Crystal, David (1985).Dictionary of Linguistics and Phonetics. Oxford : Basil Blackwell.
De Saussure, Ferdinand (1959).Course in General Linguistics. New York: McGraw-Hill
Devito, Joseph (1971). Psycholinguistics. Indianapolis: The Bobbs-Merrill Company.
Fodor Jerry A.T.G. Bever and M. F. Garrett(1974). The Psychology of Language New
York: McGraw-Hill.
Grodzinsky, Yosef, Lewis P. Shapiro and David Swinney, eds . (2000).Language and the
Brain. New York : Academic Press.
Haugeland, John (1981).Mind Design. Montgomery. Vermont: Bradford Books.
Hume , David (1888). A Treatise of Human Nature. Oxford : Clarendon Press.
Katz, Jerrold (1972) . Semantic Theory. New York : Harper and Row.
7
Philadelphia University
Faculty of Arts
Department of English
st
nd
1 , 2 , Summer Semester, 2009/2010
‫ـــــــــــــــــــــــــــــــــــــــــــــــــــــــــــــــــــــــــــــــــــــــــــــــــــــــــــــــــــــــــــــــــــــــــــــــــــــــــــ‬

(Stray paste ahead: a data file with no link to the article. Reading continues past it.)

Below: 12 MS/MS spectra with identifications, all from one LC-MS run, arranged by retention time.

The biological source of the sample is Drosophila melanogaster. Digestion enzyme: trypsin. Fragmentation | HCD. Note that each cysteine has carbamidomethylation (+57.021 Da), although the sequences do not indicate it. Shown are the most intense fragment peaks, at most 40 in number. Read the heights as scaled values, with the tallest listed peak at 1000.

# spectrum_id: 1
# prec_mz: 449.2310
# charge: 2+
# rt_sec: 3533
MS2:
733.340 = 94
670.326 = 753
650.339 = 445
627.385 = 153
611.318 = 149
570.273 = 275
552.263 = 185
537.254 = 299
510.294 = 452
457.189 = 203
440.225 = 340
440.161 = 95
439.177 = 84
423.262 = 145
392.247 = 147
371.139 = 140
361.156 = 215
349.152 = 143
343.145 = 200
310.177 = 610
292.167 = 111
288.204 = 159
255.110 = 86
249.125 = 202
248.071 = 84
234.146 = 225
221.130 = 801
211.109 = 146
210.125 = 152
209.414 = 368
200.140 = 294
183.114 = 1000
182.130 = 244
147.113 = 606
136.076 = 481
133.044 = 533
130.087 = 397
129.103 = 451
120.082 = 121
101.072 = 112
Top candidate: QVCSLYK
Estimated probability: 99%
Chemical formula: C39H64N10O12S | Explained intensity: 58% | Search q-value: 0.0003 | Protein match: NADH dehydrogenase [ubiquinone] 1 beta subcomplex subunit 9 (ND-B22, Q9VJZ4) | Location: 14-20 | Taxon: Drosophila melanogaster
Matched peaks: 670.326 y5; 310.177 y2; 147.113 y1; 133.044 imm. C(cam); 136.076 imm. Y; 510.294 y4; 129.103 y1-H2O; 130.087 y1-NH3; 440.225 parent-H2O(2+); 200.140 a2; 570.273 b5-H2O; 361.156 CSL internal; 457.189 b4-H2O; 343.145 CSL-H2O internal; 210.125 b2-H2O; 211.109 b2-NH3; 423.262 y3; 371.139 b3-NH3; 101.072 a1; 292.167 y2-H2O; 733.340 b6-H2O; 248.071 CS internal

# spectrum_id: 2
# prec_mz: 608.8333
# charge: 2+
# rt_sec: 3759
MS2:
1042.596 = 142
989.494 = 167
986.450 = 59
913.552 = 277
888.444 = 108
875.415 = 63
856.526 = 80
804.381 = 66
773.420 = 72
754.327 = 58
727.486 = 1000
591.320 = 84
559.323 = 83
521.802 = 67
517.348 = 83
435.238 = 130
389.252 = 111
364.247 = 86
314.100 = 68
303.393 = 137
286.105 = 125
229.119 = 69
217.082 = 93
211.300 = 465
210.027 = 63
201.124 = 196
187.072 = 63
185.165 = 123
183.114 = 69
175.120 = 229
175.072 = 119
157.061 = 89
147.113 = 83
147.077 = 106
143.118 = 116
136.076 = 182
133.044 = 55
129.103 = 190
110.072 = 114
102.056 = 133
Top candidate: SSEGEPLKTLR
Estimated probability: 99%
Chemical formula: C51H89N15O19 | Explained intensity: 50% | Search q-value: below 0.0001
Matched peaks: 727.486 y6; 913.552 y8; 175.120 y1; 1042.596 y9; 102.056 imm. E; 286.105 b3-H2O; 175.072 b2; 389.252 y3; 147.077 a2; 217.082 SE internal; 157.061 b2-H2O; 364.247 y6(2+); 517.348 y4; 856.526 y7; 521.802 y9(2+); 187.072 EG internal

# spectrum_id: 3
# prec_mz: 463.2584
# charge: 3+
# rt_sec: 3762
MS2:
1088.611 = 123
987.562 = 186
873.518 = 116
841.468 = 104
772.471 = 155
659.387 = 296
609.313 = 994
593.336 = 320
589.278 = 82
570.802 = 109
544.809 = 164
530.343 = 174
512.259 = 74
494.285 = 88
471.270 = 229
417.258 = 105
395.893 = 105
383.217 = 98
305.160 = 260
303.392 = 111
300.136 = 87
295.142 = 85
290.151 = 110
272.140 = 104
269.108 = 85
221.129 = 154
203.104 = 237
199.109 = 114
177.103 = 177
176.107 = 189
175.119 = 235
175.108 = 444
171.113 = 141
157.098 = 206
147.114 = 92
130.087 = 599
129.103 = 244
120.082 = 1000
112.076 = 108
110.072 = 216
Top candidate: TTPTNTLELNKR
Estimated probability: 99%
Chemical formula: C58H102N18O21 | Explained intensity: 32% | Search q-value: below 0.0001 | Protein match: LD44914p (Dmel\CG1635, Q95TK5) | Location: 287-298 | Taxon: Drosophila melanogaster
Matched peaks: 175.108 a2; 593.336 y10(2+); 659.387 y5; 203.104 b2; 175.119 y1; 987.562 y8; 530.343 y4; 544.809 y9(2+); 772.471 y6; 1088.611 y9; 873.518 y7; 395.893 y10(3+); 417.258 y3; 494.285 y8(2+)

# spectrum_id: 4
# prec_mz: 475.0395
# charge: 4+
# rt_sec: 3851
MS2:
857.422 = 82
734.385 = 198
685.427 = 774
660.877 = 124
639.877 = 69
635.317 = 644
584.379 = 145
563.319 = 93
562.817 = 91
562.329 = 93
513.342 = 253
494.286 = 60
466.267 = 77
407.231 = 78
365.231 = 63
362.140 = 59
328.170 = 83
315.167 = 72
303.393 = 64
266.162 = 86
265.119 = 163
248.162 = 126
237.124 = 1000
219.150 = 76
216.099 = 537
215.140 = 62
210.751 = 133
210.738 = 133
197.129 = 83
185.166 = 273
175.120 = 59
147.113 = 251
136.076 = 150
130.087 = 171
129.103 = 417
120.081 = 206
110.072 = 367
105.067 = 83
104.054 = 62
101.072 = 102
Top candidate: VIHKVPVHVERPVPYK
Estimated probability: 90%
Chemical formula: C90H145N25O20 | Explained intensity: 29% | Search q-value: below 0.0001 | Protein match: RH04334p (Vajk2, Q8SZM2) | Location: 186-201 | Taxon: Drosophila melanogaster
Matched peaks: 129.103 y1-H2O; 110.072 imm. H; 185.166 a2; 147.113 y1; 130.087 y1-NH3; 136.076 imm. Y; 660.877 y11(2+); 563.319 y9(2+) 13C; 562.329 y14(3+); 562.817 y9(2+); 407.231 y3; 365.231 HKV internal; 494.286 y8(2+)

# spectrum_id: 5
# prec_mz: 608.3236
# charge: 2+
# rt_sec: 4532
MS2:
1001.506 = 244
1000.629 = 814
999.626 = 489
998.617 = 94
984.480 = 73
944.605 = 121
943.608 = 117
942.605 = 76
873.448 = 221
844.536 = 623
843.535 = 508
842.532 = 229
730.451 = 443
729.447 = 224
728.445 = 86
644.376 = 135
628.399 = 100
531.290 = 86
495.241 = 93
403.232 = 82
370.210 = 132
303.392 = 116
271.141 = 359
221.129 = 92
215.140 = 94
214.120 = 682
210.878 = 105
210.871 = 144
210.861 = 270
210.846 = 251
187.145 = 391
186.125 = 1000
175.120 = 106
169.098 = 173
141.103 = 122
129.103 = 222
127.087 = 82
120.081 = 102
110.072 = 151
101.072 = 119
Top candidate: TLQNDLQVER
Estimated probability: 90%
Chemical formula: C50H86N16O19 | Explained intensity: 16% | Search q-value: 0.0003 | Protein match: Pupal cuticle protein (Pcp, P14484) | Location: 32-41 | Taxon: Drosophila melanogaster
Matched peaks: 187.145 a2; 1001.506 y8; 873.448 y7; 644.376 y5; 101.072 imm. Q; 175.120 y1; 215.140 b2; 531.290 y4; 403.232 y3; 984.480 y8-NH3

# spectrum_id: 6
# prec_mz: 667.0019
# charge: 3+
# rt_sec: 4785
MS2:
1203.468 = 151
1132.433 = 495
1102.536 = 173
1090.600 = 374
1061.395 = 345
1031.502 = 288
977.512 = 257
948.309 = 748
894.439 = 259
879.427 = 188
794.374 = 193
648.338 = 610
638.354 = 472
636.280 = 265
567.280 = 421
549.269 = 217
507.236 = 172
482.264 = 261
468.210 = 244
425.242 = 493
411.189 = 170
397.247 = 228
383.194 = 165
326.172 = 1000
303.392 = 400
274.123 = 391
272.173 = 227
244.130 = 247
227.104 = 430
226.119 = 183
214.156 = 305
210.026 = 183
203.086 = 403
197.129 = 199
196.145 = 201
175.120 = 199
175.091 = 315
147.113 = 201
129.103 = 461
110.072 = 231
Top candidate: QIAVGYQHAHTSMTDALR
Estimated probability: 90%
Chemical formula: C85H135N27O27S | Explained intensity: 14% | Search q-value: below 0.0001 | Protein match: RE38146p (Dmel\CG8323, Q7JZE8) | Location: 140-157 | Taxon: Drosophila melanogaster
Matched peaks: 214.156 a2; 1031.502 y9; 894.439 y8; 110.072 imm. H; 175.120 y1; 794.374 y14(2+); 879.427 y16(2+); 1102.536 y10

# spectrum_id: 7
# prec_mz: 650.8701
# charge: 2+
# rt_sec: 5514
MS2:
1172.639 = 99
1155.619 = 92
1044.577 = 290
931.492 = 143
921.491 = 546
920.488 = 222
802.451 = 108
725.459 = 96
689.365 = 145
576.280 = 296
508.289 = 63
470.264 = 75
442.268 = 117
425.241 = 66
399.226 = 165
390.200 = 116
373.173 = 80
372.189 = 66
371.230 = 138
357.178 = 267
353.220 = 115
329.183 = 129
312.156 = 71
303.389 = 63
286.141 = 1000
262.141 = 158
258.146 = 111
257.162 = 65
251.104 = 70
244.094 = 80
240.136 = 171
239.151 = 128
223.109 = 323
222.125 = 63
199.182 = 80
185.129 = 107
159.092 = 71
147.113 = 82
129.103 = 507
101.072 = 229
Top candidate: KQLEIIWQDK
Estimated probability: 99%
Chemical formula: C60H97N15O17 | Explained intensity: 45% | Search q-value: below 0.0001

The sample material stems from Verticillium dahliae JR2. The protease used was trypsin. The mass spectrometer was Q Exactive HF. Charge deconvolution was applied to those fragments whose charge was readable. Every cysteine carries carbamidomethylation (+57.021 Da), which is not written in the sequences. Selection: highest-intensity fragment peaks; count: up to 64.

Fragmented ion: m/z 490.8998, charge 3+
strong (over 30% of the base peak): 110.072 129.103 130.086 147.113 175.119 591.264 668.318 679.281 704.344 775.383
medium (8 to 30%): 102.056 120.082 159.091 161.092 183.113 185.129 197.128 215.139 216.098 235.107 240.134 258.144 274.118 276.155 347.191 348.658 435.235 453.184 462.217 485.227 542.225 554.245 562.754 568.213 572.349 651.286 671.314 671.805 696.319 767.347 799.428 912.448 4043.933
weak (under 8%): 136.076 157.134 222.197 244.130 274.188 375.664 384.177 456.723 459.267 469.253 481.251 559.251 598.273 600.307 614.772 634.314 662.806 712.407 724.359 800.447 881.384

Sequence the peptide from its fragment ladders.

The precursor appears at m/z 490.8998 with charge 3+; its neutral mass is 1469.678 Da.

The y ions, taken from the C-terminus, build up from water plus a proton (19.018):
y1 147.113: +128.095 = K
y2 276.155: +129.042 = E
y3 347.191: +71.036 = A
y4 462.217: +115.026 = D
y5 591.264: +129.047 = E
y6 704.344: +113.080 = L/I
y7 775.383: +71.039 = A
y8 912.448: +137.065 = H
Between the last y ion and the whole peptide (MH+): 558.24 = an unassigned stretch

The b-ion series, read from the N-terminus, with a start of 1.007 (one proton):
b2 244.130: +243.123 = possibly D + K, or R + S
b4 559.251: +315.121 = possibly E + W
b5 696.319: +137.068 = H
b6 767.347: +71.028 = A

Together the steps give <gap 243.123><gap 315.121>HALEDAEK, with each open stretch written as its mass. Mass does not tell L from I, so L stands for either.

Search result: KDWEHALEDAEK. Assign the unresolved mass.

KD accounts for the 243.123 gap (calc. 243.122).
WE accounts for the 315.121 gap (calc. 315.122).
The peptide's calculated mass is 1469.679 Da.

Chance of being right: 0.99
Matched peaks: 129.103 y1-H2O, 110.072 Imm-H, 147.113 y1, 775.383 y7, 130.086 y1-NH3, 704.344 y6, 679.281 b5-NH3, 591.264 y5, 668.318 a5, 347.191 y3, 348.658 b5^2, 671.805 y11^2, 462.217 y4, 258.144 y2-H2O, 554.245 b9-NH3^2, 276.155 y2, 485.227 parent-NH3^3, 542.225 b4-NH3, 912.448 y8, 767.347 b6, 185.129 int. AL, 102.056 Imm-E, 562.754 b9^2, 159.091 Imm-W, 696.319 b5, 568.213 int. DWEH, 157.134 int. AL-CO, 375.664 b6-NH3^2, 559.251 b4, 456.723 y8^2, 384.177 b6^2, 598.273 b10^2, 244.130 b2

-
-
Miller, George A. and Philip N. Johnson- Laird (1976). Language and Perception.
Cambridge, Mass: The Belknap Press.
Moravesik. Edith A. and Jessica R. Worth , eds. (1980).Syntax and Semantics: Current
Approaches to Syntax,13.New York: Academic Press.
Quine, W.V.O. (1960) Word and Object .Cambridge,Mass: The MIT Press.
Skinner, B.F.(1957). Verbal Behavior. New York: Appelton-Century-Crofts.
Versteegh, G.H.M.(1977) . Greek Elements in Arabic Linguistic Thinking. The
Netherlands : Leiden.
Wittgenstein, Ludwig (1953). Philosophical Investigations. New York: The Macmillan
Company.
Journals
Language
- Language Acquisition
- Linguistic Inquiry
- Linguistics and Philosophy
- Natural Language and Linguistic Theory
Websites
http://owl.english.purdue.edu/owl/resource/557/01
http://wally.rit.edu/internet/subject/apamla.htm
8